Since the principle cast is only four people, they need to carry a lot of dramatic weight on their shoulders to make this work, and they do: Pamela Franklin proves herself a master of slow simmer emotional build-up as Florence, the psychic (is this a sequel to her role as the child "Flora" in The Innocents (1961). Am I the first to make that connection? Hell, it might even be the same house); Gale Hunnicutt (very hot and dangerous) is Ann, the prim (and therefore open to sexual possession) wife-assistant of Dr. Barett (Clive Revill), a self-righteous prig, buzzkill dickweed parapsychologist who thinks ghosts are just psychic energy without personality or form, easily dispersed by a magnetic pulse generator, which he's bringing over later; and--in the Elisha Cook Jr. role (i.e. he's the only survivor of the last such party, who spends most of the film drinking and tossing off cryptic remarks)--Roddy McDowall. They've all been hired by a dying millionaire to spend a week in the "Mount Everest of haunted houses," the Winchester-ish estate of sadistic, decadent (and long-dead) munitions magnate Earnest Belasco. Past investigations have been calamitous, but when has that ever stopped an intrepid ghost hunter earning $100,000.? To determine once and for all if there's life after death to some dying old bastard, they figure a week in a haunted house will answer it once and for all? Hilarious, if it wasn't played so grouchy-dead straight.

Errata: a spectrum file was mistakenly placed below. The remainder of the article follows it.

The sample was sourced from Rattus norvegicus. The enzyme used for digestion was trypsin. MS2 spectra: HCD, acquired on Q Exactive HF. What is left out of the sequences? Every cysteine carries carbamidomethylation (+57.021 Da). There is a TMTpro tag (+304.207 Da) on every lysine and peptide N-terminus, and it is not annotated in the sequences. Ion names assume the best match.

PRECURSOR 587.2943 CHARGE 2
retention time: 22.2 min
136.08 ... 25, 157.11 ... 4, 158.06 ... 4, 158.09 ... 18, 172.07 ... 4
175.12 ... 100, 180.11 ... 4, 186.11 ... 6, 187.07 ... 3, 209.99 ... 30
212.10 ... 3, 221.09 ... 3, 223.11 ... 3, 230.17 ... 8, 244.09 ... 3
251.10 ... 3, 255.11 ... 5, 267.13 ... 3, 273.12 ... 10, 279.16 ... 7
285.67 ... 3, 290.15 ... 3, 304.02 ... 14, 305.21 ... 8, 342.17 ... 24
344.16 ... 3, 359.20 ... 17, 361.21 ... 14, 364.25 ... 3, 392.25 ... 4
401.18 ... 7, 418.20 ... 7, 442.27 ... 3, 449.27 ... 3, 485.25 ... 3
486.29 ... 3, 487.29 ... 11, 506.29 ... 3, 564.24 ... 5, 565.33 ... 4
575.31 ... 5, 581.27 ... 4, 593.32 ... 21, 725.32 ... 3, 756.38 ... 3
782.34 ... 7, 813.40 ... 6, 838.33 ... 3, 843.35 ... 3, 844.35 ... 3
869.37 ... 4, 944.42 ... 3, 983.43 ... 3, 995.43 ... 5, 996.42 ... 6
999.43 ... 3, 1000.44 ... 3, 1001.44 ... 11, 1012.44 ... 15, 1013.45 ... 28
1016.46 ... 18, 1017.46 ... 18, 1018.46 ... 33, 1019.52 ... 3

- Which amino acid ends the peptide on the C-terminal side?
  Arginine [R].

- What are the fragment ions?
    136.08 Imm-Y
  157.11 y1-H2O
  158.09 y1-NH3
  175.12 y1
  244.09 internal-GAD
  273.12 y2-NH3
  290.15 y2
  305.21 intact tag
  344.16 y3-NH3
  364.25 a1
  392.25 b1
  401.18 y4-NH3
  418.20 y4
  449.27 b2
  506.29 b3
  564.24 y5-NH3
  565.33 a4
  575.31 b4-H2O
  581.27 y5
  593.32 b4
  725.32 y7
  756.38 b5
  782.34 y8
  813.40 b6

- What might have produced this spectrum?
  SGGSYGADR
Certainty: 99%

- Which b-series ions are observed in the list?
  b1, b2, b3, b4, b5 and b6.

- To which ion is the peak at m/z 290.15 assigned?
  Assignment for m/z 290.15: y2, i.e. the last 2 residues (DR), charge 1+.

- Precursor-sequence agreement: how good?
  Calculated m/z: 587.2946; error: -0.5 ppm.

Fans who hate when a movie wastes time getting to the good stuff will rejoice over Hell House, for--like Castle's Haunted Hill--the credits have barely begun appearing before the chosen four are creaking open the gate and entering the very fog-bound manor, which looms above them via very low upward camera angles. It's plenty ominous, instantly establishing itself as ideal for the aforementioned late night post-Ouija slumber parties and drive-ins, where once you settle in and/or stop making out or adjusting the speakerbox you can step right into it and get rightly scared, and not have to wade through piddly-ass subplots or those cliche patronizing fake-outs where the monster in your room disappears before the witnesses can answer your screams so they all think you were only dreaming. Or what about those tired scenes of incompetent detectives being called in, or sunny daytime shots trudging out to the local church, to see stodgy vicars in terrible bowl haircuts? Or Cockney horse trainers skulking tiresomely around the grounds, peering around corners while holding pick axes? Not this house, sisters. And it's all based on what might one day be real life paranormal events. In a forward blurb, Tom Corbett, 'psychic consultant to European royalty' notes: “Although the story of this film is fictitious, the events depicted involving psychic phenomena are not only very much within the bounds of possibility, but could well be true.” Or as Criswell says in Plan Nine, "Can you prove it didn't happen!?"